Spirits don't take vacations. At least that's what Bonnie LeTourneau thinks.
Although the May-Stringer Heritage Museum has been closed for the past month for its annual cleaning and maintenance, the woman who hosts the celebrated ghost tours at the museum says things inside the Victorian mansion remain as spooky as ever.
"I don't think it's possible to chase away the spirits that reside there," LeTourneau said. "They've been there too long."
As a weekend volunteer guide, LeTourneau leads groups of visitors in search of the many mysteries that surround the four-story, 12-room museum. Legend has it that the 151-year-old house, originally built by Brooksville pioneer John May, is inhabited by the spirits of long-deceased family members, including May's 3-year-old daughter, Jessie.
All of which, in the minds of LeTourneau and others, explains some of the strange occurrences that go on there. In addition to numerous odd noises, museum staffers have reported encountering images of people moving through darkened hallways, cold spots and mists that suddenly appear in areas of the house, and glowing orbs of light that hover over the house's tin roof.
LeTourneau said her own encounters with these "entities" have been fairly frequent. She has often heard footsteps coming from the upper floors of the house and has felt the touch of something or someone on her shoulder when no one else is around. And then there's the soft wail of a small child that LeTourneau and many others believe belongs to Jessie May.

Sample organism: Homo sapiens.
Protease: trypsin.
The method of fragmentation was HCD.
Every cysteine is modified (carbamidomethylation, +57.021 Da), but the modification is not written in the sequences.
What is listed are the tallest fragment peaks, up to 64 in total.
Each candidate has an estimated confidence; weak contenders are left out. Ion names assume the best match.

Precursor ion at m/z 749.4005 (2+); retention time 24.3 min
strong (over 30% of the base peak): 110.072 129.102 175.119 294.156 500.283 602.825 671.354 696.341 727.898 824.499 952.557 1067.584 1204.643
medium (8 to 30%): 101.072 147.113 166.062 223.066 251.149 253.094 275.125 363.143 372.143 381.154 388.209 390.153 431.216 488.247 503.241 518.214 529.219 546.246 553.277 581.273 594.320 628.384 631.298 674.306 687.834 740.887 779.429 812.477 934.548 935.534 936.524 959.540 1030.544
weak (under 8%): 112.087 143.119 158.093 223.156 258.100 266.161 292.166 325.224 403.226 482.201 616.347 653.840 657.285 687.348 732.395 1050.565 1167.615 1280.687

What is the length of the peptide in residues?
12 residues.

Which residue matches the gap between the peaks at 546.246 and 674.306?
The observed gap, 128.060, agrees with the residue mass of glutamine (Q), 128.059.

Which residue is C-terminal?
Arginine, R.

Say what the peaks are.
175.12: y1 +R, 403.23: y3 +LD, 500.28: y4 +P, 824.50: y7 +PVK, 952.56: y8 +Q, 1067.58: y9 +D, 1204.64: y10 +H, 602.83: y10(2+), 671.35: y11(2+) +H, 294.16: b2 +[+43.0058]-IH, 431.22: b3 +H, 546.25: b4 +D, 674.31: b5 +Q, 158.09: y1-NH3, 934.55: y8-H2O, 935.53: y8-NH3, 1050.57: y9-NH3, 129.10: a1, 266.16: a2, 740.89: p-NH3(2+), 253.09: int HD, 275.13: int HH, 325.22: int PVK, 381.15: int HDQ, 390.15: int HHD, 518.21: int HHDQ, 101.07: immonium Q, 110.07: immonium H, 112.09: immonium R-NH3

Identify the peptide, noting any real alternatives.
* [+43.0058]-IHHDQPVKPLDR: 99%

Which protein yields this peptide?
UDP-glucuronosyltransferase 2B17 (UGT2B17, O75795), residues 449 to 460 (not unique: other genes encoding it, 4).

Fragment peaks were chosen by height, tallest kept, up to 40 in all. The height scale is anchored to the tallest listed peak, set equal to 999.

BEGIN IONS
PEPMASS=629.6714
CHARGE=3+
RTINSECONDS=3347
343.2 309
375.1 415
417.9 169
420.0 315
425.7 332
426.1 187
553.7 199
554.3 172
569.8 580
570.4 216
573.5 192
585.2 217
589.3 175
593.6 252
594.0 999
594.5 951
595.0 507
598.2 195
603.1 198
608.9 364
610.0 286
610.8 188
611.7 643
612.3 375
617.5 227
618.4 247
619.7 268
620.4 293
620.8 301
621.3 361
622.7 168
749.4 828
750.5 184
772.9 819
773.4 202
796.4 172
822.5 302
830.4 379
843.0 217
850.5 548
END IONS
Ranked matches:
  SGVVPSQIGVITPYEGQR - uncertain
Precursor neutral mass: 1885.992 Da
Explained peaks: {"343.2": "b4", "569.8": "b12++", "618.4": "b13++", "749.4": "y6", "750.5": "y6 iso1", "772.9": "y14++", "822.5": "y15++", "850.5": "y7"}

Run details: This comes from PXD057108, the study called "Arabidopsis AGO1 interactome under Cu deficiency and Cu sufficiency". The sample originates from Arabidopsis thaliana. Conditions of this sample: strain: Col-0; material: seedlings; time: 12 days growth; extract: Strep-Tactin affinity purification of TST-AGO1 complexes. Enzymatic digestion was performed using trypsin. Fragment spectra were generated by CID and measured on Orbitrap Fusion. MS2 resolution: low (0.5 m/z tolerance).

"It sent shivers down my spine the first time I heard it," LeTourneau said. "It was very unsettling.
LeTourneau admits she was a skeptic when she first set foot inside the door of the house near downtown Brooksville 3 1/2 years ago. Nevertheless, she felt a strange attraction to the history of the edifice, which through the years also served as a boardinghouse and a doctor's office. At the behest of museum caretakers, she began conducting special group tours on weekend nights for those interested in exploring the home's deepest secrets.
Although the museum's paranormal activity can be somewhat inconsistent, LeTourneau claims there is enough going on that the house has earned "hot spot" status from such supernatural investigative groups as Paranormal Seekers and Florida Ghost Hunters.
The tours, which cost $20 and are offered by appointment on Friday and Saturday nights, last two hours. LeTourneau says that a limit of 15 people allows ample time to explore the entire house. Because the museum houses about 11,000 rare antique artifacts, tours are open only to persons 12 or older.
Those who don't have interests in ghostly activities may want to stick to the regular afternoon guided tours, which will resume beginning Tuesday.
Logan Neill can be reached at firstname.lastname@example.org or (352) 848-1435.